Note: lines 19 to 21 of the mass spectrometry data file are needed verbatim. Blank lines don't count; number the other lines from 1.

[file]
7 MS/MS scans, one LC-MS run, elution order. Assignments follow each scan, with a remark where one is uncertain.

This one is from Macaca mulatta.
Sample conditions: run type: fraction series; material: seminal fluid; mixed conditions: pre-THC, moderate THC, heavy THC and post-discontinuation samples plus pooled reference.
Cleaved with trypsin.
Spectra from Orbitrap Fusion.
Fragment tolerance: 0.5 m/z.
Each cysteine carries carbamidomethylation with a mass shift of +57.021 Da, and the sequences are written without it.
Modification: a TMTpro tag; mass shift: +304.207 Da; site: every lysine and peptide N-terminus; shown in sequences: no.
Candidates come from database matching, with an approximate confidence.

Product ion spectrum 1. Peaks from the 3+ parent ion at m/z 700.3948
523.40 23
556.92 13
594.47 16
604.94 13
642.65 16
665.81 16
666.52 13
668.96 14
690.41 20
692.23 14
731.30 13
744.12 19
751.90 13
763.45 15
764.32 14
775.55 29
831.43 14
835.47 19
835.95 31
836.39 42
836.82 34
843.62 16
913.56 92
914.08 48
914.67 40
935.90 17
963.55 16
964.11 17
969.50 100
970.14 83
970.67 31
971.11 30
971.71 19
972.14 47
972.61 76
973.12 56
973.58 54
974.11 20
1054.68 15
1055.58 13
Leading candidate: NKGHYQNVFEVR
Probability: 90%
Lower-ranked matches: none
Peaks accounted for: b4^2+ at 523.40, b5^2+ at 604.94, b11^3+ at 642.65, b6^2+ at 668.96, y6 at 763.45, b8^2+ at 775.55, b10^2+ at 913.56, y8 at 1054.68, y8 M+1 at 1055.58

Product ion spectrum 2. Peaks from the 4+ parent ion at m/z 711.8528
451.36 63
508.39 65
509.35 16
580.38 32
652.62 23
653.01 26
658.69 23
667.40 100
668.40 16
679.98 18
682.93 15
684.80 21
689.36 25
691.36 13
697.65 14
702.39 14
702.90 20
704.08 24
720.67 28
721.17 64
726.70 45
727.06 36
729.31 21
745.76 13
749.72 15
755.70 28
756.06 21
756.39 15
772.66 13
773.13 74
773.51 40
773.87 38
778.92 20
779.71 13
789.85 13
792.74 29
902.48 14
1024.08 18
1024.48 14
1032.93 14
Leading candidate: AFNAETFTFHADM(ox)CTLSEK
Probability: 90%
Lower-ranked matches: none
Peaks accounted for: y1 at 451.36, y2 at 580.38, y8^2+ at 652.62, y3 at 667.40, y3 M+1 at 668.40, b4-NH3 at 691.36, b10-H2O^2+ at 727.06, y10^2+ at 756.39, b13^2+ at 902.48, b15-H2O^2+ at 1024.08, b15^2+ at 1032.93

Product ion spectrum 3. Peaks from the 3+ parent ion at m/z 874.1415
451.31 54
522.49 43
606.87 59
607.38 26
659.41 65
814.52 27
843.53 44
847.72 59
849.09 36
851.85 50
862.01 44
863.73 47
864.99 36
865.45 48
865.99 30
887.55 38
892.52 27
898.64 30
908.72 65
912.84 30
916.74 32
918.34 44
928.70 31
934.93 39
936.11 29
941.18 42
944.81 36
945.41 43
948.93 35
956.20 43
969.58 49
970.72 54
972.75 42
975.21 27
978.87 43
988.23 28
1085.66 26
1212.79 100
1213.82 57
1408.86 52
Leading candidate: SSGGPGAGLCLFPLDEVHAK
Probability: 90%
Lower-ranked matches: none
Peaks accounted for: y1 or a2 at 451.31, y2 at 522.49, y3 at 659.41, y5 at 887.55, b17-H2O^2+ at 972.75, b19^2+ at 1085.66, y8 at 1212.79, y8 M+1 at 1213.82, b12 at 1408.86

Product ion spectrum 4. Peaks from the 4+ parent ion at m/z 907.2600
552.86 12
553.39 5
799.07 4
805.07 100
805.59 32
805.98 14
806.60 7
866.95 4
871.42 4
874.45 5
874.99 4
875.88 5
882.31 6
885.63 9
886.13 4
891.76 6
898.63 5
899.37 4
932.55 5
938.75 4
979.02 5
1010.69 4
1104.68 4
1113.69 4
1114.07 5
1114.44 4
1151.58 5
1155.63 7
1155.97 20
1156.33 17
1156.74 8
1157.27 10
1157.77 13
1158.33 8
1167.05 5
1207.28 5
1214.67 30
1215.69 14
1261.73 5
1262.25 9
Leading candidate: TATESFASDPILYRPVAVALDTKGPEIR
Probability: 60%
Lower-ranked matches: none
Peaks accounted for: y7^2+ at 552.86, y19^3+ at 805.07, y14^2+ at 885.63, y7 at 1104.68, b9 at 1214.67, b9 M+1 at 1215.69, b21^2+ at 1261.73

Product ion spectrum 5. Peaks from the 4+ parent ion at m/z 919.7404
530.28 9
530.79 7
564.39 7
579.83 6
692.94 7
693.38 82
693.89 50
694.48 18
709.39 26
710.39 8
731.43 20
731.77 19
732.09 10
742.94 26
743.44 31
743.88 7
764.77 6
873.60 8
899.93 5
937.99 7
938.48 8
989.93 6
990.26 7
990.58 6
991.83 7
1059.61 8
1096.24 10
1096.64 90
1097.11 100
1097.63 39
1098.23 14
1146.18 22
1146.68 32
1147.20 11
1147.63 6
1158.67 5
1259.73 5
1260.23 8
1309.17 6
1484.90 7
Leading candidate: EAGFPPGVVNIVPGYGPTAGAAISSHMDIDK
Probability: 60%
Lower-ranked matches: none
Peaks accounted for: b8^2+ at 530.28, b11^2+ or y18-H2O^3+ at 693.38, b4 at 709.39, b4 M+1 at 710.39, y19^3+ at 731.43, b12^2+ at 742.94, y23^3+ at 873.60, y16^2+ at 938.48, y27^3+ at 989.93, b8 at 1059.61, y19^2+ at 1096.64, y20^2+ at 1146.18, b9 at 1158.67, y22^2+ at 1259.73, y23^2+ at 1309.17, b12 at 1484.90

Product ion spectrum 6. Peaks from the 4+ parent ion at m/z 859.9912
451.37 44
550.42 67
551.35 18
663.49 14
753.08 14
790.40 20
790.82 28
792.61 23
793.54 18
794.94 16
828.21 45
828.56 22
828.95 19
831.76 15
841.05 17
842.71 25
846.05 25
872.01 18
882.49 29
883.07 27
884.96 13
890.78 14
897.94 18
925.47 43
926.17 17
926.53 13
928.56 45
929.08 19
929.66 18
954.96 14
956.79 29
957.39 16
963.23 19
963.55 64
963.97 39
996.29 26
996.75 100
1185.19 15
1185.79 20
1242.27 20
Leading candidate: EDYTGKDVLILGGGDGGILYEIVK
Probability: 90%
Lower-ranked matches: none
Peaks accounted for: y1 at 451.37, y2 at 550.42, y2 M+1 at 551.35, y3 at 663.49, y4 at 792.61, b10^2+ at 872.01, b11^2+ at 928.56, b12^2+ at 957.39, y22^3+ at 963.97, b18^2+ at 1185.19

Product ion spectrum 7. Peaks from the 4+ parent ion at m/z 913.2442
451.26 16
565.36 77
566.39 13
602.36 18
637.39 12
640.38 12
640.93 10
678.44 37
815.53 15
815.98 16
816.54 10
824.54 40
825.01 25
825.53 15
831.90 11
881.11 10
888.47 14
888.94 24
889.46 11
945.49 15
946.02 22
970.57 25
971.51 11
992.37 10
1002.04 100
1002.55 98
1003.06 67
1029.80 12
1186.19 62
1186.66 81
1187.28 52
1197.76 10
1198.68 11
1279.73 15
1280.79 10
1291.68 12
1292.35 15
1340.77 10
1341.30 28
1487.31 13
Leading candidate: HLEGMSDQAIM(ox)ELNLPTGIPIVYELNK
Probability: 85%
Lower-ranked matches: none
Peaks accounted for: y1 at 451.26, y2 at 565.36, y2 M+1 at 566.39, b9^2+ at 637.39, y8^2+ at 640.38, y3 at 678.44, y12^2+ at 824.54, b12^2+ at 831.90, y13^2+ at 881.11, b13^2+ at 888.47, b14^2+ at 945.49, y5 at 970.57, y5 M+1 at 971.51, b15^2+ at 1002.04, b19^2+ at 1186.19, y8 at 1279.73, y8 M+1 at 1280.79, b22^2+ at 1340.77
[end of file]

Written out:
690.41 20
692.23 14
731.30 13